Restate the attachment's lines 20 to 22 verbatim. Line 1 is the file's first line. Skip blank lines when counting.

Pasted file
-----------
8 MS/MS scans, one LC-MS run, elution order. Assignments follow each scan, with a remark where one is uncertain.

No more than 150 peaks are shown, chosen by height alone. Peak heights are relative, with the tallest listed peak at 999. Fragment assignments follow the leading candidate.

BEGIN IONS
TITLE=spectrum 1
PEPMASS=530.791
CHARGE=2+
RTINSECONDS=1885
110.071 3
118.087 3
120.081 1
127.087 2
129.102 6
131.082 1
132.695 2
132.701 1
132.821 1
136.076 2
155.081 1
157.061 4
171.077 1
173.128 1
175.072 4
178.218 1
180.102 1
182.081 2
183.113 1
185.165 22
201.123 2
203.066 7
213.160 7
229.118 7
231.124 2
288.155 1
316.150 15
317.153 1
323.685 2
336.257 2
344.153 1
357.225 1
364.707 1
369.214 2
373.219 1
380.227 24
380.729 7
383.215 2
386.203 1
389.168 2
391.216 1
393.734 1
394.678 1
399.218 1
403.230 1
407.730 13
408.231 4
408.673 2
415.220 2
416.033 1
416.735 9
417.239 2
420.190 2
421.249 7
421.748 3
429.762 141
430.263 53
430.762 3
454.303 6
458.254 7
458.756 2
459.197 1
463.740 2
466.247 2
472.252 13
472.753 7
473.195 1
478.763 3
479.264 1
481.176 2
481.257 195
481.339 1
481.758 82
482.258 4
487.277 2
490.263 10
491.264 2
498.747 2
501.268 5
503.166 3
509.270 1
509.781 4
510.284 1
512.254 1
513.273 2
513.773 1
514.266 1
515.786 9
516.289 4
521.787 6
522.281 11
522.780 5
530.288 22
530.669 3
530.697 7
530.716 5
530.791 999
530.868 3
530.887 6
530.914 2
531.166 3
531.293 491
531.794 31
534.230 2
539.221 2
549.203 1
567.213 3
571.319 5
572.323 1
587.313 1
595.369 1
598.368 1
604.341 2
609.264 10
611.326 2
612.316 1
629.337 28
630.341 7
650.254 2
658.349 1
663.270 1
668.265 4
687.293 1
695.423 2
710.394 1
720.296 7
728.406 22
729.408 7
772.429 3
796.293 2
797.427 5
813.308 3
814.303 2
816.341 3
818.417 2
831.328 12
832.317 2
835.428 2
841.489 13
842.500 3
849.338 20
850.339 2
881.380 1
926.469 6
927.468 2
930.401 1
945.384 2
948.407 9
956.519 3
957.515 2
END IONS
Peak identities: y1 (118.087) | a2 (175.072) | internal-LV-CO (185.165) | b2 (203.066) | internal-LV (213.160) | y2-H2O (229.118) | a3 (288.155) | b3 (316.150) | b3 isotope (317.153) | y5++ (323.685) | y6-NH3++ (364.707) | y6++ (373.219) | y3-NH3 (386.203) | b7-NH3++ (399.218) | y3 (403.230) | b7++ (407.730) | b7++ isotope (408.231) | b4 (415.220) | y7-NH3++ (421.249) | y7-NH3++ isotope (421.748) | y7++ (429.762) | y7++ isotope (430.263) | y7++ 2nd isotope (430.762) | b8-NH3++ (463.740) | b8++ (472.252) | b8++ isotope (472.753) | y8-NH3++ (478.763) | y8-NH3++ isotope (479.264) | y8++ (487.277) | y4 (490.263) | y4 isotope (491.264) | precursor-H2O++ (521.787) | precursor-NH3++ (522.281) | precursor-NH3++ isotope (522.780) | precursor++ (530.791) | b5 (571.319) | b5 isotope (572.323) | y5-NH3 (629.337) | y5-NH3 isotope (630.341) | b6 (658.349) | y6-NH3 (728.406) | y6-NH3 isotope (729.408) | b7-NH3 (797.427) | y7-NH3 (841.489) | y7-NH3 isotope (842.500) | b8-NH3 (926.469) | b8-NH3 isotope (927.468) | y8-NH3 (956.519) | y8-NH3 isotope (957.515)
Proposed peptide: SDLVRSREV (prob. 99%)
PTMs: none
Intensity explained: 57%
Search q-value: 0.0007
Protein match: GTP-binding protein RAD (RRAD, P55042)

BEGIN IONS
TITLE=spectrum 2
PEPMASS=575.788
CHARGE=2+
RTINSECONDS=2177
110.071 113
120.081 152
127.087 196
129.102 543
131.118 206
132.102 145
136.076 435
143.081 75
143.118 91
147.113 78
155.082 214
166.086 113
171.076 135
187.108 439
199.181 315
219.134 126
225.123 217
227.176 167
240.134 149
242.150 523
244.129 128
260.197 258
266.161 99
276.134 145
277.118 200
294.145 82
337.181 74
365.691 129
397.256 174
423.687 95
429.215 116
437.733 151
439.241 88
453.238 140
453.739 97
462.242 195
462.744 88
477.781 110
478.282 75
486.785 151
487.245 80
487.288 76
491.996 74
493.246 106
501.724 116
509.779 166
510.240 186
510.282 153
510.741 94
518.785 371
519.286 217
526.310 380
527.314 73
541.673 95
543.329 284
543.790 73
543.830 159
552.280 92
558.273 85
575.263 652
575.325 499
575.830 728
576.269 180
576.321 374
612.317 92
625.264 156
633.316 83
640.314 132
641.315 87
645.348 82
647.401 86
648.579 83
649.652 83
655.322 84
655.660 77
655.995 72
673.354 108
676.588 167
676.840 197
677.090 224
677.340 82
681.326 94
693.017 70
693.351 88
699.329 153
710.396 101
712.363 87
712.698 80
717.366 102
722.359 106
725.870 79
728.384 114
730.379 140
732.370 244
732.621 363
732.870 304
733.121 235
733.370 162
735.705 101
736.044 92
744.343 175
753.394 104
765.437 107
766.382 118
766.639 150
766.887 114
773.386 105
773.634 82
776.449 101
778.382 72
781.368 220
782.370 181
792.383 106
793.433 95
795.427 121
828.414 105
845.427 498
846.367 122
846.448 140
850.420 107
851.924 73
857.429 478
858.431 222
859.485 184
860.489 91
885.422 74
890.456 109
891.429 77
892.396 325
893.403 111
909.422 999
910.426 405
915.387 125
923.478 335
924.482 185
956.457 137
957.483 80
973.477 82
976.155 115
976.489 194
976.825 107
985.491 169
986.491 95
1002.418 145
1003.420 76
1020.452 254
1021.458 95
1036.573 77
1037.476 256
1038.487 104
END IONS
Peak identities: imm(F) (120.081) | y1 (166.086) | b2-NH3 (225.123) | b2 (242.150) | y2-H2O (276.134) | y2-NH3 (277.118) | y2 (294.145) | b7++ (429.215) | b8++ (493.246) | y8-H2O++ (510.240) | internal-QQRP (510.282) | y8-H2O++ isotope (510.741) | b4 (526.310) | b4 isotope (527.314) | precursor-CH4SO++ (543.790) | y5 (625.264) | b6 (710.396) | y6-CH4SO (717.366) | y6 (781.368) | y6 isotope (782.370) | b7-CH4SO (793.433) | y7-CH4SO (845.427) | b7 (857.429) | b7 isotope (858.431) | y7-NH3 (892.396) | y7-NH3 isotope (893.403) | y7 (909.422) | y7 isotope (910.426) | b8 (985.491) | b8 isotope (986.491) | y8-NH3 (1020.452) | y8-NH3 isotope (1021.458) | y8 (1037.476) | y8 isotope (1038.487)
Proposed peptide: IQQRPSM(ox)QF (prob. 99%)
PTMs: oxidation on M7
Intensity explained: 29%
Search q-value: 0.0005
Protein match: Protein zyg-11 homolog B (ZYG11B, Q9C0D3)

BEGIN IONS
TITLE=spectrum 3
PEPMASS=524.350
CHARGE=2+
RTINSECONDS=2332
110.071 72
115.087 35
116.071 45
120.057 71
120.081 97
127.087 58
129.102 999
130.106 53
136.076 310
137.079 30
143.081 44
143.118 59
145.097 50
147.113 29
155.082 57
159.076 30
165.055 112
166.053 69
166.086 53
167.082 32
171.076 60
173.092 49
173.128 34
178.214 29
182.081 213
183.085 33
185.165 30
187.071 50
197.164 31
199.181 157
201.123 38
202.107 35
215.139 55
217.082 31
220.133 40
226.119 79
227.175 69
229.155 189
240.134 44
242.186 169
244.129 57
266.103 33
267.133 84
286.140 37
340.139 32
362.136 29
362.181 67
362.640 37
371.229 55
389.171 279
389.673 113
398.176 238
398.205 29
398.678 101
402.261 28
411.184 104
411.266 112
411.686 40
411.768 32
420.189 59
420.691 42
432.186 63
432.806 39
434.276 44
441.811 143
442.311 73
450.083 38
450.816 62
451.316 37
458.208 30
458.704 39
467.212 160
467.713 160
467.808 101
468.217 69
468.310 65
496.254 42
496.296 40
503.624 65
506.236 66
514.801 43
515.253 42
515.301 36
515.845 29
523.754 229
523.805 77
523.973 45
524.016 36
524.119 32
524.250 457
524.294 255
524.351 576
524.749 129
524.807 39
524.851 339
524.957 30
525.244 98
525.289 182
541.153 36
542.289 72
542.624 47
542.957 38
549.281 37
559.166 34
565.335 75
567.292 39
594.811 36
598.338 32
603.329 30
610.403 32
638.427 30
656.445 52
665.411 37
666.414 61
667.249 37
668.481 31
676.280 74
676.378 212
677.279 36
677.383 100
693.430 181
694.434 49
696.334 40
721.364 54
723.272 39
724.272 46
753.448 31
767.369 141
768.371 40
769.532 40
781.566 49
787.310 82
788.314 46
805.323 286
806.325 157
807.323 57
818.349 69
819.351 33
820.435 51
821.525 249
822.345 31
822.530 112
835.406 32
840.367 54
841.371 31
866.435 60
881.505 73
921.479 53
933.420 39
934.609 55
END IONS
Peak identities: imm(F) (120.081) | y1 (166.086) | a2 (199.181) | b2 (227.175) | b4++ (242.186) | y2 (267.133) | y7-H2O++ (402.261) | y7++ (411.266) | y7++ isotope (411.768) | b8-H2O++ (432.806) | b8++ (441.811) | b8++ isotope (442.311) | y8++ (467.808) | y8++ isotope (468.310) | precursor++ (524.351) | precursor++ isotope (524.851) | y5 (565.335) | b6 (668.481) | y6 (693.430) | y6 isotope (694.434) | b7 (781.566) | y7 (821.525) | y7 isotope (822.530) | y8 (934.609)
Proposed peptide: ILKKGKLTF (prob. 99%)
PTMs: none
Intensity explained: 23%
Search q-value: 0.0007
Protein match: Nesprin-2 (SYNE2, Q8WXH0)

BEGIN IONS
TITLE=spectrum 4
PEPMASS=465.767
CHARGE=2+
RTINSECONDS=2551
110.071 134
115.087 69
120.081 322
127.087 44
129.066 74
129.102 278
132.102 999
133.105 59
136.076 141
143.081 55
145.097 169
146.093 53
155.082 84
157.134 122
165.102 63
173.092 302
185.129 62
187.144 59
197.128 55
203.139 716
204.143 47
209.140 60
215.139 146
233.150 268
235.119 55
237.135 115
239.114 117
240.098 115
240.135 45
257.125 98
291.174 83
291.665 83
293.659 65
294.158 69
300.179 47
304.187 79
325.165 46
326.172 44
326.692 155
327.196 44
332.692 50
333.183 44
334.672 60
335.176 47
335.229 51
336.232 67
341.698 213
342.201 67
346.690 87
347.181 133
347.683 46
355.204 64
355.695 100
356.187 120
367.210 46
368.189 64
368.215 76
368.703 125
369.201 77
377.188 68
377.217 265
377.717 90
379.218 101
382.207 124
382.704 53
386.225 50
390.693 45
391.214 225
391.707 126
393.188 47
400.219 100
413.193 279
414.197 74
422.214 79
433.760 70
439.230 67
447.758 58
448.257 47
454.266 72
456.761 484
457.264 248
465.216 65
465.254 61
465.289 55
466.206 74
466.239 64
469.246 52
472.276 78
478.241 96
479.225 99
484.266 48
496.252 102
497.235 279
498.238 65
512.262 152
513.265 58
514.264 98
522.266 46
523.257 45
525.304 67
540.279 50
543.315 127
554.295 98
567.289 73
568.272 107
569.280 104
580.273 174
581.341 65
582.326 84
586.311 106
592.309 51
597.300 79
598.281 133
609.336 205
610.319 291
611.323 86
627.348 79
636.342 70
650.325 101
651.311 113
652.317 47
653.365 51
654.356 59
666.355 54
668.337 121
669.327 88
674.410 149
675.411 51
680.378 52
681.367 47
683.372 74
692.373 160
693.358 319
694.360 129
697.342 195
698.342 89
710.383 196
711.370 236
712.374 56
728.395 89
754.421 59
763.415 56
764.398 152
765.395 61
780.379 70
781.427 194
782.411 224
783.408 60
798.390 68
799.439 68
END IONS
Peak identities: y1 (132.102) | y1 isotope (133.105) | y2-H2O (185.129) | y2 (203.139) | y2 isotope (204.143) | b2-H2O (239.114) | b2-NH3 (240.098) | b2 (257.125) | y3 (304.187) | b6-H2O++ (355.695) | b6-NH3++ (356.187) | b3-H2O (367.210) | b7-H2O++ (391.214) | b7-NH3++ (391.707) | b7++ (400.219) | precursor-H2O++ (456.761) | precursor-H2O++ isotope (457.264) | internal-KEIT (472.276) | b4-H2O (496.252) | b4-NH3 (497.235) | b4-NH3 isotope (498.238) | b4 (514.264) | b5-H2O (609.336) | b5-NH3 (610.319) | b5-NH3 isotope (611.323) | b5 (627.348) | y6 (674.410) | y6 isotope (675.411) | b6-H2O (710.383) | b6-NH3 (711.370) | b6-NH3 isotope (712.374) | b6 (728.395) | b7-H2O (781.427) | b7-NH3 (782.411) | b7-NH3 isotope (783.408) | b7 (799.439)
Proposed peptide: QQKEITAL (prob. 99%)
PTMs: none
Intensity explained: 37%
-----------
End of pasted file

171.077 1
173.128 1
175.072 4